It's hard to reference old messages. You have to wait until an archiving site picks up the message you want to link to, then look it up.
Assuming your listserv is working properly, this isn't an issue, since we're talking about old messages (referencing new messages might be problematic).
It's hard to reply to messages you haven't received from subscription, since you have to manually copy the sender and message contents.
If only someone would design a feature - perhaps even one integrated into the OS shell itself - for easily selecting and duplicating text. Perhaps it could be modeled after some increasingly-anachronistic real-world activity, like scrapbooking.
(I'm not actually sure what you're referring to here; continuing private threads in public tends to be a manual operation regardless of the software involved)
It's impossible to moderate threads of discussion. Posts cannot be deleted or modified without supernatural powers.
The reverse argument is that it's much harder for a rogue list owner to re-write history by deleting portions of the conversation that disagree with him, since one or more users will likely have their own copies.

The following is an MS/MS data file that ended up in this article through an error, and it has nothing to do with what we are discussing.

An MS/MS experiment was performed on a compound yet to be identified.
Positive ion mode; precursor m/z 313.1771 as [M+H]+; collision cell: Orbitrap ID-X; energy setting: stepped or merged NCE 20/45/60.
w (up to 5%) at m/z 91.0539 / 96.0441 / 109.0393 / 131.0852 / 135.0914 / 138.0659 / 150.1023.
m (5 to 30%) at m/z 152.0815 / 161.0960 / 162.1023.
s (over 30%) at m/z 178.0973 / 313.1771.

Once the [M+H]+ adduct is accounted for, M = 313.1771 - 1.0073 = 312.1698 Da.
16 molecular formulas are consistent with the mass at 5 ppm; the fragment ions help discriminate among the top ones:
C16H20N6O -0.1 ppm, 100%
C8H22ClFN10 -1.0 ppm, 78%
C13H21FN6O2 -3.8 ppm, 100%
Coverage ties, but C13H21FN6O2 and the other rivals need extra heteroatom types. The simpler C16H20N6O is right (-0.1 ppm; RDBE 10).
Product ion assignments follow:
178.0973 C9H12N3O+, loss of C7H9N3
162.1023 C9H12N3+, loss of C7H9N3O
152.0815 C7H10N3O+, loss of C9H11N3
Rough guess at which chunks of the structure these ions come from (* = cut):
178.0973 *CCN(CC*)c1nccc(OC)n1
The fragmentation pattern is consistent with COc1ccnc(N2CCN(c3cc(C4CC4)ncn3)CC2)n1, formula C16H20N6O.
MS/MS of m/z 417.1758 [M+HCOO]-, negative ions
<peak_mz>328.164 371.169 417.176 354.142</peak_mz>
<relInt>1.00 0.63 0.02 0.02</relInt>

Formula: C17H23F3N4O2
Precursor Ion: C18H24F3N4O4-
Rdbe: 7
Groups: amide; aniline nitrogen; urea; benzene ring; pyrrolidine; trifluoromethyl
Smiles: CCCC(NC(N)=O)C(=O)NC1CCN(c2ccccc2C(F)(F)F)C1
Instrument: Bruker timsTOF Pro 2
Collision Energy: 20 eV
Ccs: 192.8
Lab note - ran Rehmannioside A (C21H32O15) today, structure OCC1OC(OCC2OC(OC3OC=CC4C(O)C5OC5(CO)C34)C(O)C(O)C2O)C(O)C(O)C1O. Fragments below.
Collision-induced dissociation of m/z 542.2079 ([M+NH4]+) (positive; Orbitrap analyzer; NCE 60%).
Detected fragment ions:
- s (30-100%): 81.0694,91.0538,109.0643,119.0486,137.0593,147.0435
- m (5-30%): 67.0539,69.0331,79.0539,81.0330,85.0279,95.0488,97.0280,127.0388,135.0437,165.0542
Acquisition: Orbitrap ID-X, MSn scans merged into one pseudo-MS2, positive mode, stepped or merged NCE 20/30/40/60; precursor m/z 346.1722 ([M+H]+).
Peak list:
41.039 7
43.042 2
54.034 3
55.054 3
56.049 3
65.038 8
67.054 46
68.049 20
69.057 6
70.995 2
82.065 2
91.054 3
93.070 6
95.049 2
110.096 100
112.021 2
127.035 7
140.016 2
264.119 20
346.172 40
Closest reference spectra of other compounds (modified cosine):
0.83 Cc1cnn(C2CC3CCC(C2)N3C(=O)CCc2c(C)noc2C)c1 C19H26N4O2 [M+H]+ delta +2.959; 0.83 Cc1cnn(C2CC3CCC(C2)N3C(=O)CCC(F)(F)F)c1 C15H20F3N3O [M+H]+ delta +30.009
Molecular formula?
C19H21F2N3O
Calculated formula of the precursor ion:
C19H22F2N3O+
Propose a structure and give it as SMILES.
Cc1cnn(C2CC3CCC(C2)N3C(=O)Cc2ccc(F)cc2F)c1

It's tricky to keep threads together (namely, to ensure all participants in the conversation are copied/replied to).
Proper client software should handle this easily, as well as provide more flexible display and ordering of threads than most web-forum software allows.
It's tricky for users to participate in multiple high-volume mailing lists, as they have to subscribe and set up filters (or just be really involved).
High-volume forums are no easier. If anything, it's harder (if not impossible) to configure filters in web-forum packages. Either you're "really involved", or you're probably missing something.
What real edge do mailing lists have that didn't occur to me?
Privacy by default, without "yet another website account". Quick to set up. A natural progression from informal email chains as the group grows. No breaking context to move from email to web when processing replies. Familiar to almost everyone (yeah, yeah, Korean kids / the Facebook generation don't use email...)